Day to End Violence and dangers of sex work

Day to End Violence and dangers of sex work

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Is tonight the night I will be attacked? Will I make it through my shift alive? Will one of my clients try to kill me?

These are thoughts that plague sex workers daily — especially trans sex workers — as violence against them becomes a growing concern in the LGBTQ community.

Despite the ongoing fear, many sex workers see little choice but to continue.

“Most of us have been kicked out of our homes, disowned by our families or have nowhere else to go,” said a local trans sex worker who goes by the name M. Damico and has spent the last four years working on Old York Road. “It’s not ideal and it’s dangerous, but we do what we have to do in order to survive.

“I’ve had johns get violent with me if they didn’t want to pay and others who have pulled weapons out on me. I’ve known some girls who have gotten killed on the job,” Damico said. “It’s hard to not think about that stuff, but that’s the reality. While some [workers] are out there getting cash to feed some sort of addiction, most of us are out there trying to make a life for ourselves.”

Damico said she and some of the other trans women who frequent the strip have limited opportunities for employment and can only provide for themselves through sex work.

Damico, 31, found herself without any source of income or a place to live when she was kicked out of her house after coming out to her family about her transition. The Somerset, N.J., native relocated to the city to get a fresh start, but said she couldn’t find a steady job and found herself in and out of shelters.

“I knew girls that worked on Old York Road and they seemed to get by with what they were making. At that point, that was my only option to getting back on track,” she said.

Damico said she didn’t like putting herself at risk, but the lifestyle afforded her the funds needed to buy basic necessities such as food, clothing and beauty products. She said she was able to save up enough money to rent a room. The relatively easy money, Damico said, came at a price.

Between January and November, the deaths of at least 26 sex workers were reported, according to the Sex Workers Education Advocacy Taskforce. 

In 2015, 29 percent of all U.S. sex worker homicide victims were trans women or femme-presenting gender-nonconforming individuals who were sex workers, according to a report by The Sex Workers Outreach Project — a national social-justice network that advocates for the rights of sex workers. The Human Rights Campaign reported that since 2008, more than 2,300 transgender and gender-diverse people have been killed worldwide, most of them under the age of 30.

In recognition of the plight of people like Damico, local LGBTQ friendly groups will participate in the 15th annual International Day to End Violence Against Sex Workers Dec. 17. Sex workers, advocates and allies will join together worldwide to memorialize those who have lost their lives doing sex work.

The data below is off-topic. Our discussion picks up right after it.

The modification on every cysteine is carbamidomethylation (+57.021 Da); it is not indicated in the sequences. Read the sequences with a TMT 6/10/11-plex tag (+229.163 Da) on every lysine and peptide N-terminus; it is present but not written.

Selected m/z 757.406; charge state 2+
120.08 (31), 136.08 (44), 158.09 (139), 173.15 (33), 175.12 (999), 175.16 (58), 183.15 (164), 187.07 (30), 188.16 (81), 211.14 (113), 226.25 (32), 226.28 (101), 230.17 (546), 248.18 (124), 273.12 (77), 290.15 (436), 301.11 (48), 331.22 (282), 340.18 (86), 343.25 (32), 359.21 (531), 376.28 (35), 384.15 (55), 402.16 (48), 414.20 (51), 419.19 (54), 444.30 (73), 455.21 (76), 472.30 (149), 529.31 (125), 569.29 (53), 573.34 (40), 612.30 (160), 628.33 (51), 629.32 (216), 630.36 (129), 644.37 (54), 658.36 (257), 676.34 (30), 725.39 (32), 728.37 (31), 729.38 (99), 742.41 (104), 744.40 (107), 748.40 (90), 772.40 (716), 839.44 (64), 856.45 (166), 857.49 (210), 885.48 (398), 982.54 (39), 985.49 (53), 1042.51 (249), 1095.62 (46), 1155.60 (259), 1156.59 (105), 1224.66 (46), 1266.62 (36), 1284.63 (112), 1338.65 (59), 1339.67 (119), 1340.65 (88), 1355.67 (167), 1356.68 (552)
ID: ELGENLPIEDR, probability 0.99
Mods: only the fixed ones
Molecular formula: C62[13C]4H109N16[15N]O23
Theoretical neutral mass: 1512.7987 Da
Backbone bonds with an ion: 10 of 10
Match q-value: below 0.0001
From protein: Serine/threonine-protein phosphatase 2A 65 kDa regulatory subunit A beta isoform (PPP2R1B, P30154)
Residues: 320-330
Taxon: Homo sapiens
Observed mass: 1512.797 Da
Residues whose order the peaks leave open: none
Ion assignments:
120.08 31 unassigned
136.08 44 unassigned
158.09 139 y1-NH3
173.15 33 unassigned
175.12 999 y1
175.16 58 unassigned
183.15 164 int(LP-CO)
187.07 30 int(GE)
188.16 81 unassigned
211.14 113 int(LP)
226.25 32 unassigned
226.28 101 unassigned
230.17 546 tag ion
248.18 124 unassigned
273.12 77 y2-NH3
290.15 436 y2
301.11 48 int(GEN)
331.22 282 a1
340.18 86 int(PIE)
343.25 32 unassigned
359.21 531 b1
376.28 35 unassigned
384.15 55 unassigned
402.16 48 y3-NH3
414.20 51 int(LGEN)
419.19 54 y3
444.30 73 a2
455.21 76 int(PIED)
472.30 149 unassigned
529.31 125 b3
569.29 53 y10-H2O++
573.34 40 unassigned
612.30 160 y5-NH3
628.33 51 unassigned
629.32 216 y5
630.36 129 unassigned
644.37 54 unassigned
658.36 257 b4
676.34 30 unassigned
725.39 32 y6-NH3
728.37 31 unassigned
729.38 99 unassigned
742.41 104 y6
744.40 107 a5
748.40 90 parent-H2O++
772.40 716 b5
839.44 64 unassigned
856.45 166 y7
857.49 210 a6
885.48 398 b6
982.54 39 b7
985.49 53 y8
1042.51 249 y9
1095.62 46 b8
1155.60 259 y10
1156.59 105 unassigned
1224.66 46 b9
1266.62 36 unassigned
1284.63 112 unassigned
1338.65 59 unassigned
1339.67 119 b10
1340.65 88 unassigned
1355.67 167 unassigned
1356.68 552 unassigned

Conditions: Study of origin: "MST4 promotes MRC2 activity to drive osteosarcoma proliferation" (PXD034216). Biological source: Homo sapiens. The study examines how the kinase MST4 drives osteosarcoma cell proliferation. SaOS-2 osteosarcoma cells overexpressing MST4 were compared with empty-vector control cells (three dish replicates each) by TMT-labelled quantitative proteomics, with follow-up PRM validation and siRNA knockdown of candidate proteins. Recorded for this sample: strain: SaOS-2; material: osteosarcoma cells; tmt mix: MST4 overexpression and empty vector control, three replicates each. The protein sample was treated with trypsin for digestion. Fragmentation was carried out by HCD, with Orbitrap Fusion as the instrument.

In Philadelphia, the observance will feature a silent vigil at the Thomas Paine Plaza, 1401 JFK Blvd., from noon to 4 p.m. Separately, a discussion and presentation at PhilaMOCA will take place 7-10 p.m. The events will highlight stories of former and current sex workers.

The International Day to End Violence Against Sex Workers was founded by Dr. Annie Sprinkle and the Sex Workers Outreach Project USA, an American sex-workers’ rights organization. The day originally served as a memorial and vigil for the victims of the Green River Killer, Gary Ridgway, believed to have killed nearly 90 teenage girls and women in the 1980s and 1990s in the state of Washington. Ridgway was convicted of 49 of the murders, making him one of the most prolific serial killers in American history. Many, if not most, of his victims are believed to be sex workers.

A local sex worker who goes by the name BlakSyn said he hopes more people will participate this year to recognize that “sex work is valid work.”

“I began this work to inform people about what sex work is beyond what they may see in the media. It’s not always the drug addict or homeless person that partakes in sex work,” he said. “I became a sex worker not only for the income, but to explore sexual liberation for people of color.”

BlakSyn and other sex-worker advocates worldwide are calling for the decriminalization of sex work. He noted that decriminalized sex work can to lead to more protection for sex workers, a reduction in instances of STDs, sexual assault and violence as well as a decrease in human trafficking.

Earlier this year, Philadelphia District Attorney Larry Krasner tweaked the city’s stance on prostitution, directing his assistant D.A.s to “not charge prostitution cases against sex workers where a person who has been arrested has two, one or no prostitution convictions,” he said in a February statement. 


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